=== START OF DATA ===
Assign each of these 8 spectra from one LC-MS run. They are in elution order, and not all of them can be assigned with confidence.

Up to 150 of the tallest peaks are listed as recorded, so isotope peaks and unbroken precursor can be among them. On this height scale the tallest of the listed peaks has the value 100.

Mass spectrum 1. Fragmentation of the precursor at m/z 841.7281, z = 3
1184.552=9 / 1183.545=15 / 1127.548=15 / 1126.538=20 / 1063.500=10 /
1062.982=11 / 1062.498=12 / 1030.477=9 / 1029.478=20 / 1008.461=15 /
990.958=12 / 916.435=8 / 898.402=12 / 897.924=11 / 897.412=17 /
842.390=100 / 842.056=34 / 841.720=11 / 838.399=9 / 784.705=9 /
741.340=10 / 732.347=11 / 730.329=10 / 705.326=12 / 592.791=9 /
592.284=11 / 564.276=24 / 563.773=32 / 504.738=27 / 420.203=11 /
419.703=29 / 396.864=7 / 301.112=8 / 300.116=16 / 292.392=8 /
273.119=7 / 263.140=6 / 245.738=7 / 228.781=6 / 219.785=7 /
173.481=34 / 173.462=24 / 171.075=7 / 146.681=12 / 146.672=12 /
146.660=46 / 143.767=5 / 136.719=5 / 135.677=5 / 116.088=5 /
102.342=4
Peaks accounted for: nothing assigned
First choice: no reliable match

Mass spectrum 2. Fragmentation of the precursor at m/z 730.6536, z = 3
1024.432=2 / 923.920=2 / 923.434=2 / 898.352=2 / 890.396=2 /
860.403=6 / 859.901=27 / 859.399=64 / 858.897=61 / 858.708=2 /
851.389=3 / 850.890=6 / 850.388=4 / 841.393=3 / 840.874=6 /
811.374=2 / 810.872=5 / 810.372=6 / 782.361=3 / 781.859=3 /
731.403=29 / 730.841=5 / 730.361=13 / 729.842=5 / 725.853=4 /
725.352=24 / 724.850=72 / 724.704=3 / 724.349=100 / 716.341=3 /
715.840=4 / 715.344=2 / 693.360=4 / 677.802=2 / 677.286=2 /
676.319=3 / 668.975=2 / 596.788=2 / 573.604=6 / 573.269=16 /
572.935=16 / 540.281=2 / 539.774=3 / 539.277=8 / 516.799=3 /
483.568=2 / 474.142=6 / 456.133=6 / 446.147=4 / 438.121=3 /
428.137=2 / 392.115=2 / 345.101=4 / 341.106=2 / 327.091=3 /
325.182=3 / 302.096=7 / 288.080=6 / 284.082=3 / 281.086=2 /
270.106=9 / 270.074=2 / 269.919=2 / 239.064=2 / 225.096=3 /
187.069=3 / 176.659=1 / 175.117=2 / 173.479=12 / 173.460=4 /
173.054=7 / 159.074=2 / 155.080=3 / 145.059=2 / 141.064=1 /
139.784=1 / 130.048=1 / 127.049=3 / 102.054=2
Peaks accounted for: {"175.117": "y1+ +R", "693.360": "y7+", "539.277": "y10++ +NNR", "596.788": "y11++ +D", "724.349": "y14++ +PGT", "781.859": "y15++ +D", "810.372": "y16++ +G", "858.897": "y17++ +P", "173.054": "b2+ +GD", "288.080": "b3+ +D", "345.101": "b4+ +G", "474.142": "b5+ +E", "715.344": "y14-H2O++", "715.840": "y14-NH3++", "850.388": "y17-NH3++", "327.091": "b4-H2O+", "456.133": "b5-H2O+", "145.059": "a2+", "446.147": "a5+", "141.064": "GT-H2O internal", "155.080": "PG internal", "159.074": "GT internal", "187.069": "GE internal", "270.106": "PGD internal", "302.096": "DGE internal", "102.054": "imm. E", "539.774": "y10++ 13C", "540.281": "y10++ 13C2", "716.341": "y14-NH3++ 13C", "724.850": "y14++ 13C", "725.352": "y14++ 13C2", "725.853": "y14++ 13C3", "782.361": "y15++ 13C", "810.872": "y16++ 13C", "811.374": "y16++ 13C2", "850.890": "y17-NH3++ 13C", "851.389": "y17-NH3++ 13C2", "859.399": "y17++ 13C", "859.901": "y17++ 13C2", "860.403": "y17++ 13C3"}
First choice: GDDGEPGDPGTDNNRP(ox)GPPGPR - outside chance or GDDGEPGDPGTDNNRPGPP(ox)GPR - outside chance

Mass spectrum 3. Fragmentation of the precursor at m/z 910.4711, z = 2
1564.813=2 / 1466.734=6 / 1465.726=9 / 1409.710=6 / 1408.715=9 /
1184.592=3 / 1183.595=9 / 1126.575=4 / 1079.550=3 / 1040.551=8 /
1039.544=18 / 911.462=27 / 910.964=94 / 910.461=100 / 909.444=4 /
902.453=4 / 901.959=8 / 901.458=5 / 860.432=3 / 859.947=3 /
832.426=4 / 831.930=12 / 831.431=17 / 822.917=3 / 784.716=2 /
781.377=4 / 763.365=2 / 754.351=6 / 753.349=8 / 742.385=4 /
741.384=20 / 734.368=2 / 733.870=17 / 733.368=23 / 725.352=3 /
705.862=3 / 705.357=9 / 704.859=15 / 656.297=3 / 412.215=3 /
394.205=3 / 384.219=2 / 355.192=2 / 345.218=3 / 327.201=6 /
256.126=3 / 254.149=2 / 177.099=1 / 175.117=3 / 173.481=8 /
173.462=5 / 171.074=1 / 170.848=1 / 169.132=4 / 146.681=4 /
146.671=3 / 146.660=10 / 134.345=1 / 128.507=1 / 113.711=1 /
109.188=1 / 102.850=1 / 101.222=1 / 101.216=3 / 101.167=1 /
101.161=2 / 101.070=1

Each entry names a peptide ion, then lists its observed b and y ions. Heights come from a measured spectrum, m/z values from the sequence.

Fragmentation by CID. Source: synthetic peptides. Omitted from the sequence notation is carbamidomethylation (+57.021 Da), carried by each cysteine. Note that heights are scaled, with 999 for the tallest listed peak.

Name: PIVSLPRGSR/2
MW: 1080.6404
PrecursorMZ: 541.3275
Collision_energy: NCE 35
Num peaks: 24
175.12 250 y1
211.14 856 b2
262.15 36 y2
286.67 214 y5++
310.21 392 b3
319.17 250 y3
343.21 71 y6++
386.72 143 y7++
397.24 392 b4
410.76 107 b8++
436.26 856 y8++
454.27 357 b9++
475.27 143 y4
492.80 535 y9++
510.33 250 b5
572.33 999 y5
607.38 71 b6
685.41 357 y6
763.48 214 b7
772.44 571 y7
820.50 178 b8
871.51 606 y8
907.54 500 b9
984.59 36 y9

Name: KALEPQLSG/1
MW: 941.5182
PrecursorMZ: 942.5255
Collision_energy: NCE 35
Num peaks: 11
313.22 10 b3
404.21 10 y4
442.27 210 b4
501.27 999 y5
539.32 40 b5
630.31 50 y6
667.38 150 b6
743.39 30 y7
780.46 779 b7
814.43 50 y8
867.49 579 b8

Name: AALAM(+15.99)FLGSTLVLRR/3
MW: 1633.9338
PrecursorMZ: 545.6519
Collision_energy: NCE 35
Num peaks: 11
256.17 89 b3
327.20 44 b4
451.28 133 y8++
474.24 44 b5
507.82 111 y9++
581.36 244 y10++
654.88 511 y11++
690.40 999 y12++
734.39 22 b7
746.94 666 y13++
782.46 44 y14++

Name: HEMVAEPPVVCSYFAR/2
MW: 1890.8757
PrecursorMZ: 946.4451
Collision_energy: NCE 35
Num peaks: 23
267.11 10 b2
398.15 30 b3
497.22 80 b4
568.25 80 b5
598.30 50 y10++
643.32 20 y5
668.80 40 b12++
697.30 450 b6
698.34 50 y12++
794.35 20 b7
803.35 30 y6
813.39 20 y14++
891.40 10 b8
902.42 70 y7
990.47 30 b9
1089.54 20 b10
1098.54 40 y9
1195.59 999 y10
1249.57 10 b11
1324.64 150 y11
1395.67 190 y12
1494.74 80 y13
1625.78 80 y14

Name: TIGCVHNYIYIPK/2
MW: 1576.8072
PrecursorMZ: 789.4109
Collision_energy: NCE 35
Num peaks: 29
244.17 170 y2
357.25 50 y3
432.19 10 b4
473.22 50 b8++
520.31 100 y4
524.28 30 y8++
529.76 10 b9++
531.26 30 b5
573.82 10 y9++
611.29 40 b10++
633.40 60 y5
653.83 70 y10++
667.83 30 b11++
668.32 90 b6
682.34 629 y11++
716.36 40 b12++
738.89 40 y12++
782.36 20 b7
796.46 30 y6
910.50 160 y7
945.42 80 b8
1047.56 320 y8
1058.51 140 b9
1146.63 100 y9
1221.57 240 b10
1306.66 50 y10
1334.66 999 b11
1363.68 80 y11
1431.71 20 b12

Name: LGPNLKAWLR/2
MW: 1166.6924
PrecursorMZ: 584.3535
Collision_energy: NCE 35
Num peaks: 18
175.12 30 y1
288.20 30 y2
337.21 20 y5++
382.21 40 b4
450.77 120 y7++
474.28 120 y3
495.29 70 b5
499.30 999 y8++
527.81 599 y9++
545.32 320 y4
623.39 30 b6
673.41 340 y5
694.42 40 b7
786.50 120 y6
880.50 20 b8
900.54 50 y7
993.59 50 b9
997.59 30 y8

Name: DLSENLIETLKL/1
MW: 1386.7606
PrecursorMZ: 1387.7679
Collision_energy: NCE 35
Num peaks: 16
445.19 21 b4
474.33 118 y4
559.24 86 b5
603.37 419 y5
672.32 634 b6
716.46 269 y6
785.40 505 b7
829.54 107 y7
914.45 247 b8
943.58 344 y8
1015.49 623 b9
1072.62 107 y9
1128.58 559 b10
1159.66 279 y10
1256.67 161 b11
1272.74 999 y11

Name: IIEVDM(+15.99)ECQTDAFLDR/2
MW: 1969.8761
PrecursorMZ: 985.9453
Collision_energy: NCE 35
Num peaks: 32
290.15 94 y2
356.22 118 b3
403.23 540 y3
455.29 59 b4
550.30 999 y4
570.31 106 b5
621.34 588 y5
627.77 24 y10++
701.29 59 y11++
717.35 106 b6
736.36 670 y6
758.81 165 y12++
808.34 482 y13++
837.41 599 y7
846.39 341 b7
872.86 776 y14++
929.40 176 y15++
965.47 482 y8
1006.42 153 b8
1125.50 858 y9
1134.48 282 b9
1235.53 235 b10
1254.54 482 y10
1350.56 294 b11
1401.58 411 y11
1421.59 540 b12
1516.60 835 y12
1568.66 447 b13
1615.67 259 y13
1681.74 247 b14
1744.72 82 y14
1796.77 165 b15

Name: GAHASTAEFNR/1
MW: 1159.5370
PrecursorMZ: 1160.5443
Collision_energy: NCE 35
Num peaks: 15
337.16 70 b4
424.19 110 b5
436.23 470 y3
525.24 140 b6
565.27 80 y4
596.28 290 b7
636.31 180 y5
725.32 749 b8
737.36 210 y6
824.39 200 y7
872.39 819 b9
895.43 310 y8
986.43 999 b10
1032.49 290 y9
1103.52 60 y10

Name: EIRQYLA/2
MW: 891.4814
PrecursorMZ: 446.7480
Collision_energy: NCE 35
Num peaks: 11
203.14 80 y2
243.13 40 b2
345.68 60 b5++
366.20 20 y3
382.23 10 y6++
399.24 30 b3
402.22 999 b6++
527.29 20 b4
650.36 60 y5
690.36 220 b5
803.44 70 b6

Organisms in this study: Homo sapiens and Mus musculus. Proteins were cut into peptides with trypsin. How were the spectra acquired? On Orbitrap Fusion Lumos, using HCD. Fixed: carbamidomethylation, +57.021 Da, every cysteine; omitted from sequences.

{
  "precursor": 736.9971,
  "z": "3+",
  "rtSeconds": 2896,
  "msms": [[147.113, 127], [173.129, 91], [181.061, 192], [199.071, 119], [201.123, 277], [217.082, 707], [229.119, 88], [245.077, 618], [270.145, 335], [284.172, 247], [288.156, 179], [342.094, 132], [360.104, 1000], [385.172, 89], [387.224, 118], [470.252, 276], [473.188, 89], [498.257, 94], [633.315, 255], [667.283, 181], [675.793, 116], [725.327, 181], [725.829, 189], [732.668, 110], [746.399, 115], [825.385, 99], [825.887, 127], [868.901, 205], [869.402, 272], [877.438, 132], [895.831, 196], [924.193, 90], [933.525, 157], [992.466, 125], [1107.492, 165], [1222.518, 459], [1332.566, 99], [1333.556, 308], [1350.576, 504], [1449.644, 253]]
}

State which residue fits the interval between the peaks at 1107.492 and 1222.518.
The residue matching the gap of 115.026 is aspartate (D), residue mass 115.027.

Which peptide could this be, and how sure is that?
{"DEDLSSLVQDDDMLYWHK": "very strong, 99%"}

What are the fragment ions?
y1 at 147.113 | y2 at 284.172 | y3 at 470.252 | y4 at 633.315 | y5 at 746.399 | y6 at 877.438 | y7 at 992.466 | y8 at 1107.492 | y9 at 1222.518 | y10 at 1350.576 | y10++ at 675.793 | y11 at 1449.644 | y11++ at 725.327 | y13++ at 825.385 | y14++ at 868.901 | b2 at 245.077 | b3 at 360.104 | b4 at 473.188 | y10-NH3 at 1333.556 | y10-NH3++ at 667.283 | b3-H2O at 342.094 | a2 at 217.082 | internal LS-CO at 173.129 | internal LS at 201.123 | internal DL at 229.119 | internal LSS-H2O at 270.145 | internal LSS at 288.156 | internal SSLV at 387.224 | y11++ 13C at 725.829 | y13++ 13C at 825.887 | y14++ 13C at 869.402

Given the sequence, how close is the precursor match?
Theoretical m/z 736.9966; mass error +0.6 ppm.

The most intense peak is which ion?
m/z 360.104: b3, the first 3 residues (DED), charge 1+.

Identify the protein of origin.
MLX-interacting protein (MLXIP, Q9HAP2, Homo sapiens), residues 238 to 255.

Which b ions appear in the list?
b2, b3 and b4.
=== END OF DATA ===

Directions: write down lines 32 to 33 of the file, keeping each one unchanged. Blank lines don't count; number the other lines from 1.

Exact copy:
173.054=7 / 159.074=2 / 155.080=3 / 145.059=2 / 141.064=1 /
139.784=1 / 130.048=1 / 127.049=3 / 102.054=2